Do not mistake these incentives and promotions as bonus pay or some way of Doordash doing the right thing and taking care of their independent contractors. It is not that at all. Some think that higher peak pay is hazard pay especially for delivering in bad weather. Doordash doesn't care about that kinda thing and it's not in their nature to make things right with things like that.
Incentive pay is for one thing and one thing only. That one thing is to get enough people out delivering to meet their demand. When Doordash needs contractors out on the street, they offer incentives. If they have enough Doordash couriers to meet the demand, incentives dry up.
When customers place an order, they can tip the driver at that time. In fact, Doordash suggests a recommended tip. The order will have a default tip amount. In other words, if the customer doesn't change anything, the tip is added to the order.
The question here is, how much is Doordash recommending? I looked at two different order amounts. For a $17 total food order, the default tip amount was $4. For a $45 order, they only bumped the recommended tip up to $5.
Doordash claims 100% of the tip goes to the Dasher. In other words, that tip is paid fully to you on top of the base pay and any promotional pay that is offered.
Customers can always tip in cash. In my experience, that's pretty rare. Doordash also says they provide an option for customers to add a tip or increase the tip after a delivery is completed. I have had a couple of customers do this. However, I've tried adding a tip after a delivery as a customer and haven't been able to figure out how to do it. It is possible to call customer service and ask them to add to the tip.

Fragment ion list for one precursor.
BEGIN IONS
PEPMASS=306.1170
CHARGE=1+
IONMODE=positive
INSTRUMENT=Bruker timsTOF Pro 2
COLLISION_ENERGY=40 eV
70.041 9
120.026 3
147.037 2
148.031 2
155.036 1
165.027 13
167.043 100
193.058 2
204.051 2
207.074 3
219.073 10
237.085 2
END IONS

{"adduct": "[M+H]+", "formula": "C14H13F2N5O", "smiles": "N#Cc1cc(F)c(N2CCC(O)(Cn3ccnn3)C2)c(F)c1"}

The vast majority of times, the tip that is included when the customer places the order is the tip you will receive. You won't always know what that tip amount is, but we'll talk about that more when we talk about how much Doordash pays.
Why do I say there is no Doordash pay model?
The problem lies in Doordash's own description. Base pay “will range from $2 to $10.”
There is no explanation as to how Doordash calculates their base pay. Doordash will not provide a formula. All they do is give a vague description that it's based on time, distance and desirability.
However, I've seen many long distance deliveries that pay just the minimum. If distance and time are factors, how does Doordash explain that deliveries that go several miles and take an hour merit the exact same base pay as a delivery across the street from the restaurant that gets done in five minutes?
Doordash more or less admitted that they were lying when they said that time and distance were factors. When they announced a change in how they were paying, they said:
We believe every order should be worth your time, but up to this point, you were paid similarly for both long distance orders and shorter trips.Doordash notification about changes in how Dashers earn, dated June 15, 2021